In 2015-ish I decided I wanted to visit every winery in the state. Since this effort required a lot of note-taking, I made an excel spreadsheet of every winery, cidery, and meadery in the state.
As of late December 2020, I count 264 wineries, 27 cideries, and 10 meaderies (see below how I arrived at this number). I rename the spreadsheet according to the current date every time I update it. Because of this, check back periodically as I make new edits all the time.
The VA wine marketing office is very helpful in tracking VA wineries but their lists are still incomplete since new wineries opened so fast they have a hard time tracking them, and some wineries chose not to be included in their maps.
Also, deciding what qualifies as a ‘Virginia winery’ is harder than it seems. Some wineries don’t have tasting rooms; others are so rarely open that it makes visiting them nearly impossible. Some ‘wineries’ are really just tasting rooms for wine made elsewhere in the state. Others are companies that only exist to sell retail. A few make wine but don’t use Virginia grapes, leading to me to wonder if they even qualify as ‘Virginia winery’.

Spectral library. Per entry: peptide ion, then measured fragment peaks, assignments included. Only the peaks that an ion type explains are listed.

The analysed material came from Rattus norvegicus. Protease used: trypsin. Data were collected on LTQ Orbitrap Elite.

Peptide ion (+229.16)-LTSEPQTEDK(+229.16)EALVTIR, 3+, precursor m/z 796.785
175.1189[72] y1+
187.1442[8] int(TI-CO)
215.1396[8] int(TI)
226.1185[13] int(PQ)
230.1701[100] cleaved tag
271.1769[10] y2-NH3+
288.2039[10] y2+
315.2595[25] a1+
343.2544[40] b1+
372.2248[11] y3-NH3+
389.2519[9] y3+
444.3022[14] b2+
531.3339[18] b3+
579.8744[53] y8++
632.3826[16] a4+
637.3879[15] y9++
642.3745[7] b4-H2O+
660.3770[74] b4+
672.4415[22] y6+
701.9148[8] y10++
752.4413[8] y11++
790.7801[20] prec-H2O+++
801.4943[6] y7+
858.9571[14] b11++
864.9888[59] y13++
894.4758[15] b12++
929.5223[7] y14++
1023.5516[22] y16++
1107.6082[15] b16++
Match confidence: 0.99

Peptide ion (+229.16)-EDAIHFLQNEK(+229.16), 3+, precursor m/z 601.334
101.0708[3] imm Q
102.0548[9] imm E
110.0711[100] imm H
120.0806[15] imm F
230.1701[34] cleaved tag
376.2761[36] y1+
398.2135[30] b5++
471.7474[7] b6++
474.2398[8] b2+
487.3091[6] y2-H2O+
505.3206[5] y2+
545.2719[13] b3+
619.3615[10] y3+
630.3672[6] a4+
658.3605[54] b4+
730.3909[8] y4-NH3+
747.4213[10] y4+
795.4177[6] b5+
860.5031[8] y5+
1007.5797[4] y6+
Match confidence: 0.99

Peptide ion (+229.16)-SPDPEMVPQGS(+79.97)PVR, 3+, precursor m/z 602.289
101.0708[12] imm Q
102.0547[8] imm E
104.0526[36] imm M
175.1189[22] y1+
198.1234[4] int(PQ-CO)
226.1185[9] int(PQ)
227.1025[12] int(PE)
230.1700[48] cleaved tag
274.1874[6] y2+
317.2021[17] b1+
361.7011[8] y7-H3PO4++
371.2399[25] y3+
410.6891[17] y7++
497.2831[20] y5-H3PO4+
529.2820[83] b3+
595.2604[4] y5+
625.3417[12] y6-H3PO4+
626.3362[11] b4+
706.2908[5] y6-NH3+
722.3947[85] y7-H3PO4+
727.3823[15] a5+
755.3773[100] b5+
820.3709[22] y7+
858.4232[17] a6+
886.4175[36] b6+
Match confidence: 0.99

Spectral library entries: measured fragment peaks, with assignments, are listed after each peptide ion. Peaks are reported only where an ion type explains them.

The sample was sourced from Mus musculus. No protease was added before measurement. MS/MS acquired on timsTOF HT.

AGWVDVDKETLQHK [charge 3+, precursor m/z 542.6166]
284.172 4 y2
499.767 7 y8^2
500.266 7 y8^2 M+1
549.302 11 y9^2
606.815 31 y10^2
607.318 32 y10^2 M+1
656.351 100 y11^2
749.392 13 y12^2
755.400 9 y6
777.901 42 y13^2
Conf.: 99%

What about cideries and meaderies – which ABC classifies as ‘wineries’ for licensing purposes? And if a cidery had a single wine for sale, was it a ‘winery’ or a ‘cidery’? If a location had any combination of wine, cider and/or mead, which category to put it under?
For the sake of maximum accuracy, I listed every winery, cidery, and meadery I could find in Virginia, even those which lack tasting rooms or were more of a wine ‘company’ than a ‘winery’.
For tracking purposes, I listed them as follows:
- If a location had wine using Virginia fruit under their own label, I listed them as a winery.
- If a location had cider and/or mead as well as wine using Virginia fruit under their own label, I annotated that they have cider/mead but for tracking purposes I still list them primarily as a winery.
- If a location had mead and cider (but not wine), I listed them as a cidery.